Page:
Are we complicit in police suicide?
Officers train together to manage violence, discuss the latest tactics and have a commitment to ensure they all go home, but rarely discuss their mental health
By Jeff McGill and Tina Jaeckle
Police culture can be a powerful tool. It socializes us, it establishes our norms and it bonds us to a brotherhood of men and women who would risk their lives for each other. There is also a darker side to police culture and it is one that we need to address and work together to change. An unhealthy environment has been created in law enforcement in which we do not discuss trauma, stress or coping mechanisms.
We know trauma and stress have a detrimental effect on officers’ lives and increase the potential for suicide. We also know that there are preventative steps, training and follow-up actions that can mitigate harm caused by stressors. Unfortunately, despite how action oriented the law enforcement culture is, we have been slow to acknowledge the issue and address the problem as suicide remains a leading killer of law enforcement officers each year.
Are we doing what we can to limit the long-term effects of stress and trauma? The police supervisor is often held to a standard that he or she should have known something was going to occur. Should it be any different with a police suicide?
Cumulative, compounded stress
While critical incident or post-traumatic stress can have a potential to impact the officers involved, the most dangerous stress is cumulative in nature. Cumulative stress is the result of compounding pressure from years of service and challenging experiences. Cumulative stress is likely to increase as officers are doing more with less, have little down time to process difficult calls and lack tools for effective stress management. Stress can be managed and law enforcement suicide can be reduced through proactive leadership and commitment to helping officers throughout their career.
It is imperative to provide a strong foundation for officers from the beginning so that resiliency becomes central in their long-term survival. Officers who are beginning their career are primed to be taught effective skills for managing the stressors of law enforcement work. The easiest place to start this training is in the police academy. Curriculum that includes specific and consistent instruction on recognizing, mitigating and responding to stress could be easily inserted into the coursework. Seasoned officers need consistent refresher training and an environment that works to ensure the psychological health of employees is a priority.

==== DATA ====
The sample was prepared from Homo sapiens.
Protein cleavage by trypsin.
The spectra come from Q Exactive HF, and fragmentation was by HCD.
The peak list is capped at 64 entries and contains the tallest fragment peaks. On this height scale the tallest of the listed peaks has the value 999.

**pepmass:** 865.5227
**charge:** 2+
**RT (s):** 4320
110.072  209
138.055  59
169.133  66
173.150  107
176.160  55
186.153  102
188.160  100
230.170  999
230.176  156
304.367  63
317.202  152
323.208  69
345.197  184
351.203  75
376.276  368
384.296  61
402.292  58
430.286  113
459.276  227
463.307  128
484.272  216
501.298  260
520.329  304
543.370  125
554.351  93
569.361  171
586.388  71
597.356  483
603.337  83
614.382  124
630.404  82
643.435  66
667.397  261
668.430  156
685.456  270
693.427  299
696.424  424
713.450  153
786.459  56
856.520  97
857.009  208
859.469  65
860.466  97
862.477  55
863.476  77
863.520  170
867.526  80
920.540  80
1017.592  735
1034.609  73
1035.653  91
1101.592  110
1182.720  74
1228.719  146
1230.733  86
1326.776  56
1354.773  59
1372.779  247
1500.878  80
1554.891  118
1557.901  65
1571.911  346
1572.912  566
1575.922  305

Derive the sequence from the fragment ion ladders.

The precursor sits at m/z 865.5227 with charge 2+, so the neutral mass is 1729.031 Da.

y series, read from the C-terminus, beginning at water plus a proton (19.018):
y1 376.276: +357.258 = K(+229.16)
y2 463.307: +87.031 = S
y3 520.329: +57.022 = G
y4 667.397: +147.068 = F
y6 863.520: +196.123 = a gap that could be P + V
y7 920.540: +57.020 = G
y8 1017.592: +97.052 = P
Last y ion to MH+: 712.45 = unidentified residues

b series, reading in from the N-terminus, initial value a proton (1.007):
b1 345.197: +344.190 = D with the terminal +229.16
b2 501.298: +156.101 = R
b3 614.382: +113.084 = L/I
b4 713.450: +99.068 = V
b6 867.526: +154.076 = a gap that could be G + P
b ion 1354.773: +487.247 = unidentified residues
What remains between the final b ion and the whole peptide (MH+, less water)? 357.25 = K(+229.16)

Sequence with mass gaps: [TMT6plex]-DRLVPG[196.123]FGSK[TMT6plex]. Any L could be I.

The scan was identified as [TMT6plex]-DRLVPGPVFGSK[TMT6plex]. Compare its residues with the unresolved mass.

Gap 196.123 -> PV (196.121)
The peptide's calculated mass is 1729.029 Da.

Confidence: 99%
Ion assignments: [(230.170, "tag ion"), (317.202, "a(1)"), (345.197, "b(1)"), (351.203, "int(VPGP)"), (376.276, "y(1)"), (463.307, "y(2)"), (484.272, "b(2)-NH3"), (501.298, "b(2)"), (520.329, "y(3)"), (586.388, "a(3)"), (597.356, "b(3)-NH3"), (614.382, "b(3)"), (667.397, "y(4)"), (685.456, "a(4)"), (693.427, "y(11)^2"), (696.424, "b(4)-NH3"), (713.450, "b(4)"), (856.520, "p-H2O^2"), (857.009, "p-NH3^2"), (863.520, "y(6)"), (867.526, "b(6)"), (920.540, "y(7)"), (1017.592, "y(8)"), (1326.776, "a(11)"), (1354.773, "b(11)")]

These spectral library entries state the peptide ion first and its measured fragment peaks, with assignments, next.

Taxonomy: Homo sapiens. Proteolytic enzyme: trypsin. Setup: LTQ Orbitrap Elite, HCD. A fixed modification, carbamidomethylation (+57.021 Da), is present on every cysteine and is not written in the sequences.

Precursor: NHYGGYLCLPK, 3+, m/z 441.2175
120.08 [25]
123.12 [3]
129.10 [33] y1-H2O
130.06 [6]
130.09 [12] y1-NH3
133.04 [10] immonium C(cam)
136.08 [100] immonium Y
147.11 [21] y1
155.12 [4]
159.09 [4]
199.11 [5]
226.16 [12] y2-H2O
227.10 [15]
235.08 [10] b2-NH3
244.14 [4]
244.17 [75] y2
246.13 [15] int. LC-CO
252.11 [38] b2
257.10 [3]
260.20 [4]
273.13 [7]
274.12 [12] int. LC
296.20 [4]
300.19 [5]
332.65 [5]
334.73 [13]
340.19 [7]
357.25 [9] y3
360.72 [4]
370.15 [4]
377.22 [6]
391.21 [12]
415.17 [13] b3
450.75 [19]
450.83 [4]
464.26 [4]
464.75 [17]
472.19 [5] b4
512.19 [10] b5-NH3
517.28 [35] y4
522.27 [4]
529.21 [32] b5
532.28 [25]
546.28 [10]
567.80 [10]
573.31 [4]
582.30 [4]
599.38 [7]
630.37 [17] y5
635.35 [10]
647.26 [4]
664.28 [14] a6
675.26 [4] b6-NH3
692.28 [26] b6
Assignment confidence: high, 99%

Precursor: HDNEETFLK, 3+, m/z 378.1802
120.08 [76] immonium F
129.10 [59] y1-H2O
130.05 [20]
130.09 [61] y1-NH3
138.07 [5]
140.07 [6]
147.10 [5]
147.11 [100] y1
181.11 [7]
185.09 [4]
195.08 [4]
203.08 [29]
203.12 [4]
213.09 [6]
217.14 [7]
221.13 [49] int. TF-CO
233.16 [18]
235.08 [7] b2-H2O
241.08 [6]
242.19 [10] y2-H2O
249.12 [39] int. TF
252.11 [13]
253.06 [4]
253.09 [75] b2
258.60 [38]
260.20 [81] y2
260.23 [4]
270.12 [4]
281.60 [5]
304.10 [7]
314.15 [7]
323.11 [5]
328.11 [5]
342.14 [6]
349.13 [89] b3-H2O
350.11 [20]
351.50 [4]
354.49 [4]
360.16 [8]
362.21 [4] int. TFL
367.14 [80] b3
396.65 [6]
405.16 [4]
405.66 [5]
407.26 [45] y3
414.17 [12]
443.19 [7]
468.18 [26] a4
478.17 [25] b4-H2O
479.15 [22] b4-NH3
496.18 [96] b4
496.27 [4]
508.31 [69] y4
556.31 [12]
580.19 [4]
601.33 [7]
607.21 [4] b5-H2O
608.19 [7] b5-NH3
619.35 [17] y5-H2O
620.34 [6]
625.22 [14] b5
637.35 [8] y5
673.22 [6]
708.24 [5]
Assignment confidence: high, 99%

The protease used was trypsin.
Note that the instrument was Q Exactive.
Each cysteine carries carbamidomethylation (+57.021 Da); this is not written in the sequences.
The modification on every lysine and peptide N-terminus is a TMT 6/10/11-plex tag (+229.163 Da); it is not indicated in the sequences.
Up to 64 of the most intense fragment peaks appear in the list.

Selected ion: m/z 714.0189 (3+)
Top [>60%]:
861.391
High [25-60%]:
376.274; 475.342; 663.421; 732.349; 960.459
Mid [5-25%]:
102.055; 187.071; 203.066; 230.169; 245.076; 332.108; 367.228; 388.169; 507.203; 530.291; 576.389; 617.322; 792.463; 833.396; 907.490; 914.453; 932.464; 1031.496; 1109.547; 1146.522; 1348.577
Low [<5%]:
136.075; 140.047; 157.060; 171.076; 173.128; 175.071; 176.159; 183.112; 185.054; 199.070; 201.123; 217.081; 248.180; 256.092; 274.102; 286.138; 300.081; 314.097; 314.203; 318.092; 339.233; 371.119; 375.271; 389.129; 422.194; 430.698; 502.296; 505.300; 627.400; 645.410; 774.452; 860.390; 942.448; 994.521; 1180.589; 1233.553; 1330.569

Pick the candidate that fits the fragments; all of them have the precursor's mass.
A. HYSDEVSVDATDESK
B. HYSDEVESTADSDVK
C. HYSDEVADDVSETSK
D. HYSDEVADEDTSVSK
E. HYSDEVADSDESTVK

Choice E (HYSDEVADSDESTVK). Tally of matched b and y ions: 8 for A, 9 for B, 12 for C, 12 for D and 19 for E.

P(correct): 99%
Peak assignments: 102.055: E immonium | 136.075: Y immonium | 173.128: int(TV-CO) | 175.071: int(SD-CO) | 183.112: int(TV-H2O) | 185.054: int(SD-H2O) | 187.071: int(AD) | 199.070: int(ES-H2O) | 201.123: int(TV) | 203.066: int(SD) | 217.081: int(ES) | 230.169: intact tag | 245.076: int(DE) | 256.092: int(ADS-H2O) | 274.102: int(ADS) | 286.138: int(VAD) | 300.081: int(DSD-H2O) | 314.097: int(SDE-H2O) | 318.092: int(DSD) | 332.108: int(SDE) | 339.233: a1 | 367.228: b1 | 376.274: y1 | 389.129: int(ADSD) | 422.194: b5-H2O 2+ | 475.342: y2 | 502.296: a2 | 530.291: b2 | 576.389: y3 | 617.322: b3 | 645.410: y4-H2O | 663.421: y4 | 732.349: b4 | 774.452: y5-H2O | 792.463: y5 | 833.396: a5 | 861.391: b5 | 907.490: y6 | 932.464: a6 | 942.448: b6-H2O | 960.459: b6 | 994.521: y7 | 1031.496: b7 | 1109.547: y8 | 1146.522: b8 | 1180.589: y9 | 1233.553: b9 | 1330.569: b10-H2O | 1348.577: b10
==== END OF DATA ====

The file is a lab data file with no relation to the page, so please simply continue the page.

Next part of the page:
Suicide can occur without warning or any chance to intervene. But it is estimated that up to 75 percent of people exhibit warning signs before they die by suicide.
Many of us do not know what to say or how to respond if we notice warning signs. There is an unwritten and unspoken expectation that as protectors, strength is demanded and sensitivity discouraged. Ironically, we are often more comfortable heading into a room with each other while bullets are flying than we are asking if everything is OK.
Our comfort comes from training together to manage violence, discussing the latest tactics and having a commitment to ensure we all go home. In the area of mental health, the commitment to ensure everyone goes home is still present, but we rarely discuss mental health with our peers.
So, what can be done?
Everyone in a law enforcement agency is responsible for the identification and prevention of law enforcement suicide. When we deflect this responsibility to employee assistance programs (EAP) and outside mental health providers, we sometimes lose a valuable opportunity to recognize, identify and assist with appropriate interventions for fellow officers.
While EAP is an important part of the continuum of care, an officer’s behavior can be detected early in the process by peers and supervisors. Agencies must proactively train their employees to be aware of potential signs and benefits of early interventions.
Roughly two percent of all policing agencies have a formalized suicide prevention program in the U.S. It is essential that police leaders take a stand to prevent law enforcement suicide, educate their employees, offer a safe place for help by law enforcement friendly counselors, create critical incident stress management teams and offer on-going training to officers throughout their career. By not taking these steps, we become complicit in police suicide.
About Tina Jaeckle
Dr. Tina Jaeckle serves as an Associate Professor and Director of the Criminology Program at Flagler College in St. Augustine, Florida. Dr. Jaeckle has presented locally and nationally on issues of crisis/critical incidents, police involved shootings and line of duty death, suicide (law enforcement), emotional survival for first responders, child abuse/homicide, domestic violence, mental illness and high-conflict families. Dr. Jaeckle has extensive experience in the development, coordination and training of law enforcement critical incident teams and peer support programs. She is board certified in emergency crisis response and bereavement trauma through the American Academy of Experts in Traumatic Stress; certified in force science analysis through the Force Science Institute; a member of American Board of Critical Incident Professionals and the International College of Behavioral Sciences; A Certified Forensic Consultant and Master of Forensic Social Work with the American College of Forensic Examiners; a Fellow with the National Center for Crisis Management; a former visiting professor at the FBI Academy (Behavioral Science Unit/National Academy) in Quantico,Virginia and completed a fellowship as the FBI’s Futurist (Scholar) in Residence (FBI Academy) for the 2008-2009 year; and was selected for the 2010 Nova Southeastern University’s Distinguished Alumni Award for the Criminal Justice Institute.